Copyright 2015 James Marsh
Fly Fishing Guide to the Yellowstone River - Yellowstone National

The Black Canyon
The Black Canyon of the Yellowstone River is the last section of the great river inside
Yellowstone National Park. It is about twenty miles long. The canyon gets its name from the
dark color of the canyon walls. The Yellowstone River Trail follows the river the entire distance
of the Black Canyon.

The Black Canyon provides a great opportunity to fish a remote location for native cutthroat
trout without having to camp at a remote site or travel by horseback. It is just far enough off the
beaten path to keep most anglers away. Those that do want to camp and fish the river for a
longer time have plenty of opportunity to do so with little interference other than maybe a
grizzly bear.

Most of the water is heavy pocket water with fast runs, large plunges and rapids. There are
plenty of deep pools and even some cascades. The trout above Knowles Falls, which is about
seven miles from Gardiner, are mostly cutthroats with a few cutbows, rainbows and whitefish.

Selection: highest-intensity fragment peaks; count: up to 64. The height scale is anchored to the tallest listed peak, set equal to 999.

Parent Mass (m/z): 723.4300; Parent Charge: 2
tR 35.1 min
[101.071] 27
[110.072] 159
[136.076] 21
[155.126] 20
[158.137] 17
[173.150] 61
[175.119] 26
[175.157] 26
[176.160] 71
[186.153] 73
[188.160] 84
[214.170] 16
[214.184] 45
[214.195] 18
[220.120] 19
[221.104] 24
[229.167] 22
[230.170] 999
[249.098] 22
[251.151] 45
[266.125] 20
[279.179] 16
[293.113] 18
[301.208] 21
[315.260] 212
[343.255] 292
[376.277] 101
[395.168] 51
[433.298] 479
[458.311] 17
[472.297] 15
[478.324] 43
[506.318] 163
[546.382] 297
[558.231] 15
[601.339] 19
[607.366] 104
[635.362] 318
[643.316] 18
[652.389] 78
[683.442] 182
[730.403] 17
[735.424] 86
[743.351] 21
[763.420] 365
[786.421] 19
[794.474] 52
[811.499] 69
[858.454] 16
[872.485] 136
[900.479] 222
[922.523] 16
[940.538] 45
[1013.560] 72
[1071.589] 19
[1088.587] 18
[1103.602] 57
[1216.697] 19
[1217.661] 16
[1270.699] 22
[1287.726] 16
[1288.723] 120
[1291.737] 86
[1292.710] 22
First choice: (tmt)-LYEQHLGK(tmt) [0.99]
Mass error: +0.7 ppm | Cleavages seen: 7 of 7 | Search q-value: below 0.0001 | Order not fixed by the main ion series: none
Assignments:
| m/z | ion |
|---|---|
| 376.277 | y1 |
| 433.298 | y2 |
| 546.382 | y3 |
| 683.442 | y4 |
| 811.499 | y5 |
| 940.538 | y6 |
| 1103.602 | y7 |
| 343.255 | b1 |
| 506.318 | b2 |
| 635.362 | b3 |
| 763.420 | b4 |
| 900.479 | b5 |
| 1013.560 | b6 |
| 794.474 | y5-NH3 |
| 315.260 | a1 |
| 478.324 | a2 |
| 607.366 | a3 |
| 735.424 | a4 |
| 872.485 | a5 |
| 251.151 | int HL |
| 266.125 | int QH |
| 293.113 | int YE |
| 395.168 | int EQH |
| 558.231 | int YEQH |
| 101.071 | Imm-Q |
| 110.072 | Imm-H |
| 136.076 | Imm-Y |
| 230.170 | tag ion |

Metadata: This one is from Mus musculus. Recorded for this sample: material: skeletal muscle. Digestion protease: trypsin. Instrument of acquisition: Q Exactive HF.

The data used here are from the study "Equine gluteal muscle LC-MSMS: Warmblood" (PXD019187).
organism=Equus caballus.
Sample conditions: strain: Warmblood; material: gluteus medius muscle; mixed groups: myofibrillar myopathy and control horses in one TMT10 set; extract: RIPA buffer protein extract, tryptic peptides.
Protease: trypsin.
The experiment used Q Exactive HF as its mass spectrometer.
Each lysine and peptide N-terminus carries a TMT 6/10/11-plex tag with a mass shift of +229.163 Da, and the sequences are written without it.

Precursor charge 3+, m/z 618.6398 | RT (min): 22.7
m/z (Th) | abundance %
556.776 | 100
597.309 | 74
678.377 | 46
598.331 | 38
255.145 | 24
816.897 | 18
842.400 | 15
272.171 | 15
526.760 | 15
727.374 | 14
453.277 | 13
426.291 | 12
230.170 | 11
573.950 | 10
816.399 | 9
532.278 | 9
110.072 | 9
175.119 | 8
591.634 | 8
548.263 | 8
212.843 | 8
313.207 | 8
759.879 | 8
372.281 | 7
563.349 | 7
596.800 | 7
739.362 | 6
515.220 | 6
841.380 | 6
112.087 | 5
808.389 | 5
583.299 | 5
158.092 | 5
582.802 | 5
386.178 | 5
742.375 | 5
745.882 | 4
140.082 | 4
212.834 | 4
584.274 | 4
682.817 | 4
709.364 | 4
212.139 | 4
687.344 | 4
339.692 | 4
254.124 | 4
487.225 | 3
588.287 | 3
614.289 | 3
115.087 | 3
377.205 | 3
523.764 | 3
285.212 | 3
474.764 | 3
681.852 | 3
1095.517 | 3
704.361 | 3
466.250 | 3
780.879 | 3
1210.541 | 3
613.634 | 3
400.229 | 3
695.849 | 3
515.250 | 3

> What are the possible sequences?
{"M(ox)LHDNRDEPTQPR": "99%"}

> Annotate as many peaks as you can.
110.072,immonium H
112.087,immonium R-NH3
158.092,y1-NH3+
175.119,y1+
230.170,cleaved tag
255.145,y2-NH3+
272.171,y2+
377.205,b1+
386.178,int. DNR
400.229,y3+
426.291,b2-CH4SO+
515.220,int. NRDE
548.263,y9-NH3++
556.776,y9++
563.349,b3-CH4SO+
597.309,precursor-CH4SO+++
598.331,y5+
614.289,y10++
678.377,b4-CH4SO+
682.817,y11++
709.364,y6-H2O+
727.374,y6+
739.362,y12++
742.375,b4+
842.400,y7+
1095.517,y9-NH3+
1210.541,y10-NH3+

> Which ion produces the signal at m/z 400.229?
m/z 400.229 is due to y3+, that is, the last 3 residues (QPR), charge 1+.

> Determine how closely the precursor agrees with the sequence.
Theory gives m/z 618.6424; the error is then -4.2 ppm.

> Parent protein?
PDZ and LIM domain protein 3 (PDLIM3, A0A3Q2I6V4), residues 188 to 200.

Brown trout exist below the falls.

Other than its upper and lower ends, the Black Canyon requires anywhere from a mile to a four
mile hike to reach. It can be done easily during a day trip but the longer hikes may leave a
short time to fish. Some trails to the Yellowstone River Trail would require an overnight trip if
you wanted to get a good day of fishing in. At several locations, the trail is far above the river
because sheer cliffs make it impossible for the trail to follow along at the same elevation of the
river. Because of that, there's a substantial amount of water in the Black Canyon that will never
be fished.

The largest tributary stream to the Yellowstone River in this section is the Gardner River. We
have a separate section on the
Gardner River so we won't include any information on it here.
There is a short section of Hellroaring Creek, another tributary stream, that lies within the
national park. It can be reached from the Hellroaring Trailhead which is about four miles west
of Tower Junction. You must travel down a short access road from the Grand Loop Road to
reach it. The trail drops about 600 feet in less than a mile to reach the Yellowstone River
Trail. The stream has a population of small cutthroats and a few rainbow trout.

The other tributary stream for the Black Canyon section of Yellowstone River is
Blacktail Deer
Creek, another stream that we have a complete section on.

I might mention that other than bears, the Black Canyon of the Yellowstone River has some
rattlesnakes that you need to be aware of.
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